If you want your children or students practice equations and operations, you might want to try Equate: The Equation Thinking Game. Equate is a math board game that works like Scrabble. In Equate, instead of forming words, you can form equations. Younger children can choose an easy game which only consists of addition and subtraction, while older children can include multiplication and subtraction. Even more challenging is to include fractions!
Just like Scrabble, you can have double or triple scores in Equate. This can make players think of equations that yields a larger answers, while practicing their arithmetic.
Equate can be played 2-4 players ages 8 years old and above.
Although this game is challenging, it could also take a while to finish one game. Games which include fraction is expected to last up to 120 minutes.
Last year, I shared Primo, a game that is aimed to develop the notion of prime numbers among players. In this post, I am going to share with you another interesting game called Three Sticks which aims to develop knowledge of basic geometric shapes. In this game, using the same three types of sticks, players try to figure out different shapes and score points. In each turn, a player is allowed to put two sticks in order to form shapes with the largest number of points. Watch the video below to know more about the details on how the game is played.
Some of the mathematical concepts that can be learned by playing Three sticks are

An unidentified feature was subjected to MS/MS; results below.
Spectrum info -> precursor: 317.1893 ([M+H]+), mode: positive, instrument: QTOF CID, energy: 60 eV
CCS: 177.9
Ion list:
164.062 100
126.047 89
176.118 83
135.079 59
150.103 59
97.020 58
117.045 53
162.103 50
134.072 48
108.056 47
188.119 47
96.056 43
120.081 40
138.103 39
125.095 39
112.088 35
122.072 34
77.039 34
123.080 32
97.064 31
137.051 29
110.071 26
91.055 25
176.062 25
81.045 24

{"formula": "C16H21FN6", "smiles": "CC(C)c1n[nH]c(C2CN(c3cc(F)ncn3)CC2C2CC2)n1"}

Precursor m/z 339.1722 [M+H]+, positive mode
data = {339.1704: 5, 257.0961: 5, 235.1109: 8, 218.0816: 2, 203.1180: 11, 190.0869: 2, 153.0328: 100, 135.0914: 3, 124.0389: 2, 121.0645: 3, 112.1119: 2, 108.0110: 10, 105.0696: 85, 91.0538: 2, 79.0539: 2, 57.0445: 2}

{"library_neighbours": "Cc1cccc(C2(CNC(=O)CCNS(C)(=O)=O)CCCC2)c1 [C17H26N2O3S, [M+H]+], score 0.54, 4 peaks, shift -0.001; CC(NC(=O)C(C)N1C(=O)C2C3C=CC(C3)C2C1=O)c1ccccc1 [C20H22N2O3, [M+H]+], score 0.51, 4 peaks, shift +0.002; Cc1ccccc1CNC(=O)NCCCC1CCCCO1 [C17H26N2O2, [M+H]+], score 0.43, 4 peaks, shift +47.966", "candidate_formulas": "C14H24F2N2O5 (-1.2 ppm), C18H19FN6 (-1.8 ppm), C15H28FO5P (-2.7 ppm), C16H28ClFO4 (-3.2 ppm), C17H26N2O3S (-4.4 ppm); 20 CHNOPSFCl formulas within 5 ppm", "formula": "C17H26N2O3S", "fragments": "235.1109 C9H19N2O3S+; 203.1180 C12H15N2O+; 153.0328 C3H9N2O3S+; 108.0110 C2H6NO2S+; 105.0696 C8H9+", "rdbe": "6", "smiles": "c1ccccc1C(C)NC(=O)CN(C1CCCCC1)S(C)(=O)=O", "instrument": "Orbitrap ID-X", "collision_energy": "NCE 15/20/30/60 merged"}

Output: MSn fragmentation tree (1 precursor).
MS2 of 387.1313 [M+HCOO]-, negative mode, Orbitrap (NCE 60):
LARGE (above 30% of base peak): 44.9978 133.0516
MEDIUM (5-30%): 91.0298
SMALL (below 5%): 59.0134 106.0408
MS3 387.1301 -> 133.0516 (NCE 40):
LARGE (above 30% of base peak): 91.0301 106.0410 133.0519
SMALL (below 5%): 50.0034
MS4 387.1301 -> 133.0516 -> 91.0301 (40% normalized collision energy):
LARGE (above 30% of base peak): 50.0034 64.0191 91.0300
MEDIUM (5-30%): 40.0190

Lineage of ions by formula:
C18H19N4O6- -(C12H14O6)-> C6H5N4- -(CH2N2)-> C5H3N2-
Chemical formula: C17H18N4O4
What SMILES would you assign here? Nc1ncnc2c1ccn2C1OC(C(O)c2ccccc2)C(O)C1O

- polygons and their properties
- how to calculate perimeter of polygons
- convex and non-convex polygons
- regular and irregular polygons
The printable board, cards, sticks, and Rules book can be found here. Three Sticks is currently on trial, so even the sticks are also printable. According to the designer, the actual set will include plastic sticks and a board with holes into which the sticks would fit,
Three Sticks was developed by Pramod Ponnaluri of Kitki.in.
The Monty Hall Problem is one of the famous puzzles that is not very easy to understand. When Marilyn vos Savant (listed as Highest IQ by Guiness) posted this question in “Ask Marilyn” of Parade magazine, 10,000 readers including 1000 PhD holders wrote to the magazine asserting that Marilyn was wrong despite explanations and mathematical calculations shown. The Monty Hall problem is shown below.
The Monty Hall Problem
Suppose you’re on a game show, and you’re given the choice of three doors: Behind one door is a car; behind the others, goats. You pick a door, say No. 1, and the host, who knows what’s behind the doors, opens another door, say No. 3, which has a goat. He then says to you, “Do you want to pick door No. 2?” Is it to your advantage to switch your choice? » Read more